Before the two Carabao Cup semifinals this week, it didn't feel as if there was a lot of tension about who would be meeting at Wembley in a few weeks. On Tuesday, Manchester City held up their side of the predictability bargain by handing United their behinds on a plate in a 3-1 win that wasn't nearly that close. On Wednesday, surely this season's thrilling surprise package Leicester would make short work of an injury-ravaged Aston Villa that is battling relegation.
Things didn't quite turn out like that. Despite Brendan Rodgers' side dominating possession (70%-30%) and out-shooting Villa (21-3), Leicester salvaged a 1-1 draw thanks to a decisive late strike by substitute Kelechi Iheanacho, eventually equalising Frederic Guilbert's first-half goal. We are obliged at this point to describe the tie as "finely-poised" ahead of the second leg (stream live on ESPN+ at 2:45 p.m. ET on Jan. 28).
Afterwards, Rodgers seemed relatively content with the way things lie, but this felt like a missed opportunity for Leicester. This was essentially their first-choice side, aside from the injured Wilfred Ndidi, but set-up with three at the back as opposed to their usual 4-1-4-1, a change that seemed curious.
"We were just a bit too passive for me in the first half," Rodgers said afterwards, admitting that he erred by not picking the terrific Hamza Choudhury. They looked much more dynamic when the midfielder came on in the second-half, and indeed it was his pressing that forced the mistake for the equaliser, bullying Douglas Luiz and feeding Iheanacho to lash high into the net.
Villa defended very solidly, but this was a team surely there for the taking for Leicester, second in the league and earning praise all season for their brilliant play, now with a superb chance of reaching a final and possibly having something to show for it all.
The Carabao Cup would be only Leicester's fifth major trophy in their history: they won the same competition in 1964, 1997 and 2000, and then some modest bauble or other in 2016. It's sometimes easy to think, after their implausible Premier League triumph four years ago, that anything beneath that miracle is an anticlimax, but this trophy remains a huge deal for Leicester, particularly when you consider how much they were drifting only a year ago.
For Rodgers, too. His reputation has been restored and polished by his work with this terrific Leicester side, but he's never won a trophy in England. Piling up stacks of them in Scotland wasn't enough, which is why he left Celtic in the final weeks of last season, eschewing the chance to win a "Treble Treble." Silverware isn't the measure of success it once was, but it's still more tangible than any other.
That sense seemed to sweep through the crowd, too. It was as if going into a cup semifinal as clear favourites made everyone recognise that the expectation is on Leicester, that they have essentially been underdogs for much of the season but now they're the ones to be shot at.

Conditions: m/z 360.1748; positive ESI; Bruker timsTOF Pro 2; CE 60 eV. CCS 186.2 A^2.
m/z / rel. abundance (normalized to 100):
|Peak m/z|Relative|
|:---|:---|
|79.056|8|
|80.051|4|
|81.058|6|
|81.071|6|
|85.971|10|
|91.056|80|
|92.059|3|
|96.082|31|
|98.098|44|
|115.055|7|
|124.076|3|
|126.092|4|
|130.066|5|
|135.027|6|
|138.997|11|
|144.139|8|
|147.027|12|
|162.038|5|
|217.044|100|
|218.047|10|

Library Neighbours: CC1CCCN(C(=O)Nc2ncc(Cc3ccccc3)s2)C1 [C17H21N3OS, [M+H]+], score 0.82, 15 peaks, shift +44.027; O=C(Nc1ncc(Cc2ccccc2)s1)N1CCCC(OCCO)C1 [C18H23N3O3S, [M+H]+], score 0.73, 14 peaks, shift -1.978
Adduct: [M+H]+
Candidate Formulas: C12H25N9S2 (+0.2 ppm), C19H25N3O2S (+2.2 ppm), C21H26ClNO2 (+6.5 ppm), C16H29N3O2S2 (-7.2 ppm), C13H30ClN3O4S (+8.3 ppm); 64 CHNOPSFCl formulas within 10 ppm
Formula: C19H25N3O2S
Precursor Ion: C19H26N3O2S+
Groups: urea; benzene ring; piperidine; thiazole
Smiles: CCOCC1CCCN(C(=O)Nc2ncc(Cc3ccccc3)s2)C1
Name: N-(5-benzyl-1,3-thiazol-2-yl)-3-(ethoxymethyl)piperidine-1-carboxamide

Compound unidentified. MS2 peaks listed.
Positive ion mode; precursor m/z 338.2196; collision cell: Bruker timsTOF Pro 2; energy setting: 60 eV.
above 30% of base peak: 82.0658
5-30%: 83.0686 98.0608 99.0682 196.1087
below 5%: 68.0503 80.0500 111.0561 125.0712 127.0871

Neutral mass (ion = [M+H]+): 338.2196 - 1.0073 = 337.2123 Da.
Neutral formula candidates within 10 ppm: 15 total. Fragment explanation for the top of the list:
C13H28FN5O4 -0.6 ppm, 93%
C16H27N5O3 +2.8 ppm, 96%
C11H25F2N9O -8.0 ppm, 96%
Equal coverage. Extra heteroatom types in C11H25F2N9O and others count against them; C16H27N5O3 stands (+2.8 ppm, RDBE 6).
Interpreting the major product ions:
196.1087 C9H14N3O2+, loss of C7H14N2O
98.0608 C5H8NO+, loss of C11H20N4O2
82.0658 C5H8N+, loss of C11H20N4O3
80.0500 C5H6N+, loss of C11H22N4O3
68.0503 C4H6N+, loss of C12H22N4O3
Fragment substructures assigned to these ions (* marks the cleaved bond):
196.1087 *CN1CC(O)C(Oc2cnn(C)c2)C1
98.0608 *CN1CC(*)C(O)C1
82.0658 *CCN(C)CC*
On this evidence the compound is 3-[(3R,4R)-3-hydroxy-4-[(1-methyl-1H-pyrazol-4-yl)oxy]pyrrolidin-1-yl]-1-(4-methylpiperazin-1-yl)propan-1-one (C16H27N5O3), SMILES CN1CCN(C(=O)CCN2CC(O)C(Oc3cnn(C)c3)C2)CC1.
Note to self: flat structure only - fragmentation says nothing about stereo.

Frustration in the stands was vocalised on a few occasions, most notably about midway through the first half when Ricardo Pereira brought the ball out of defence on the right, crossed the halfway line but stopped, turned around, looked left and right and eventually played a sideways pass. Howls of irritation came from the crowd at what was a relatively minor, if not frustrating, passage of play.
"It's a semifinal," Rodgers said afterwards, when asked about that reaction. "The club hasn't been to a final in 20 years. You have to show patience, you can't panic, and I thought the players dealt with that really well. There are always times when you're going to suffer."
Of course, at 1-1 Leicester will still be confident of winning at Villa Park and making it to Wembley, but they have made it a little more difficult for themselves than it could have been. Particularly when you look at their fixtures after the second leg. In their following three games, they are scheduled to host Chelsea and Manchester City, matches which sandwich a tricky trip to Wolves.
For their part, Villa will be delighted with their performance in the circumstances: Orjan Nyland was solid in goal, deputising for the stricken Tom Heaton, and they had no specialist forward on the pitch, because they currently have no specialist forward available. Injuries meant Jack Grealish, Trezeguet and Anwar El Ghazi had to rotate as a fluid forward three, improvising as strikers. "It didn't seem to harm Manchester City last night so we thought we'd give it a go," Dean Smith joked afterwards.
This was a slightly odd game, scrappy at times and at a few points emotions almost spilled over into mild violence. Perhaps that reflected the importance both of these teams put on this tournament: for Manchester City, assuming they don't implode in their second leg, this would just be another minor bauble, a small consolation prize for the league title that Liverpool are making off with at pace.
But for these two, it will really mean something. Leicester haven't been to a final in two decades, Villa haven't won anything since a previous iteration of this cup in 1996. It will undoubtedly be more significant to whoever travels to Wembley on March 1 from this semifinal.
And so, to Villa Park in a couple of weeks. Leicester will expect to win, but if you have a choice between watching this tight and finely-poised second leg, and what will probably be a procession in Manchester, it shouldn't take too long to decide.